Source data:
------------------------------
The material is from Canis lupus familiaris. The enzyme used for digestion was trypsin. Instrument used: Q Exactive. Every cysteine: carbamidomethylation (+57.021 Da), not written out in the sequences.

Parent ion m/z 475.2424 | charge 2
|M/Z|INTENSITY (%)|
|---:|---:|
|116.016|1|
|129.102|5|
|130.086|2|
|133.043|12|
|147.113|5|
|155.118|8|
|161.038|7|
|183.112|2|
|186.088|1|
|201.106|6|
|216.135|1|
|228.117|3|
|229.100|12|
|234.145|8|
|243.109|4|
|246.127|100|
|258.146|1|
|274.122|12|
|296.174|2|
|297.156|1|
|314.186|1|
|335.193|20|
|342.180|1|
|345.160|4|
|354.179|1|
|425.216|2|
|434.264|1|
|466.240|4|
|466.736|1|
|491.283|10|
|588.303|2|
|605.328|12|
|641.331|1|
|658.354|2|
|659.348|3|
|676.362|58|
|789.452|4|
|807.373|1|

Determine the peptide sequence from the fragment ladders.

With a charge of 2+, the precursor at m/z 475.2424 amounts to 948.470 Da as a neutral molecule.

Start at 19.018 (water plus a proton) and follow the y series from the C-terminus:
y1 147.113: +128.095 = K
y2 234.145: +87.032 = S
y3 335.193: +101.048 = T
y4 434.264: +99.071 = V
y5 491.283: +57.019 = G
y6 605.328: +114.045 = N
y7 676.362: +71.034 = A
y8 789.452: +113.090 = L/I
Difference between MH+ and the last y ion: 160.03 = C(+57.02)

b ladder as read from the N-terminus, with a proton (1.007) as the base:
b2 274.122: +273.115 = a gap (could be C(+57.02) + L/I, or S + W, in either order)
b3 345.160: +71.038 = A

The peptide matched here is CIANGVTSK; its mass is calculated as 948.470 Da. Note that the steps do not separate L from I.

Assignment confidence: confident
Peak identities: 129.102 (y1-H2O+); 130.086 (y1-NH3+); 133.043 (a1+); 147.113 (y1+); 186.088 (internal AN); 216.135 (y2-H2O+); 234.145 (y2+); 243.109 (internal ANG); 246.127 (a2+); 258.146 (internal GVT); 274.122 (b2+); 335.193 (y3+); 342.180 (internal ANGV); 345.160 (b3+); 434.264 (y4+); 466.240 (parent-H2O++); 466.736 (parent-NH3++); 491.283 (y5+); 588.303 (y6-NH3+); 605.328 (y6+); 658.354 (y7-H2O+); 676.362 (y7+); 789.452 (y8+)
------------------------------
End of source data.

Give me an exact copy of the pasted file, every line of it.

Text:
The material is from Canis lupus familiaris. The enzyme used for digestion was trypsin. Instrument used: Q Exactive. Every cysteine: carbamidomethylation (+57.021 Da), not written out in the sequences.

Parent ion m/z 475.2424 | charge 2
|M/Z|INTENSITY (%)|
|---:|---:|
|116.016|1|
|129.102|5|
|130.086|2|
|133.043|12|
|147.113|5|
|155.118|8|
|161.038|7|
|183.112|2|
|186.088|1|
|201.106|6|
|216.135|1|
|228.117|3|
|229.100|12|
|234.145|8|
|243.109|4|
|246.127|100|
|258.146|1|
|274.122|12|
|296.174|2|
|297.156|1|
|314.186|1|
|335.193|20|
|342.180|1|
|345.160|4|
|354.179|1|
|425.216|2|
|434.264|1|
|466.240|4|
|466.736|1|
|491.283|10|
|588.303|2|
|605.328|12|
|641.331|1|
|658.354|2|
|659.348|3|
|676.362|58|
|789.452|4|
|807.373|1|

Determine the peptide sequence from the fragment ladders.

With a charge of 2+, the precursor at m/z 475.2424 amounts to 948.470 Da as a neutral molecule.

Start at 19.018 (water plus a proton) and follow the y series from the C-terminus:
y1 147.113: +128.095 = K
y2 234.145: +87.032 = S
y3 335.193: +101.048 = T
y4 434.264: +99.071 = V
y5 491.283: +57.019 = G
y6 605.328: +114.045 = N
y7 676.362: +71.034 = A
y8 789.452: +113.090 = L/I
Difference between MH+ and the last y ion: 160.03 = C(+57.02)

b ladder as read from the N-terminus, with a proton (1.007) as the base:
b2 274.122: +273.115 = a gap (could be C(+57.02) + L/I, or S + W, in either order)
b3 345.160: +71.038 = A

The peptide matched here is CIANGVTSK; its mass is calculated as 948.470 Da. Note that the steps do not separate L from I.

Assignment confidence: confident
Peak identities: 129.102 (y1-H2O+); 130.086 (y1-NH3+); 133.043 (a1+); 147.113 (y1+); 186.088 (internal AN); 216.135 (y2-H2O+); 234.145 (y2+); 243.109 (internal ANG); 246.127 (a2+); 258.146 (internal GVT); 274.122 (b2+); 335.193 (y3+); 342.180 (internal ANGV); 345.160 (b3+); 434.264 (y4+); 466.240 (parent-H2O++); 466.736 (parent-NH3++); 491.283 (y5+); 588.303 (y6-NH3+); 605.328 (y6+); 658.354 (y7-H2O+); 676.362 (y7+); 789.452 (y8+)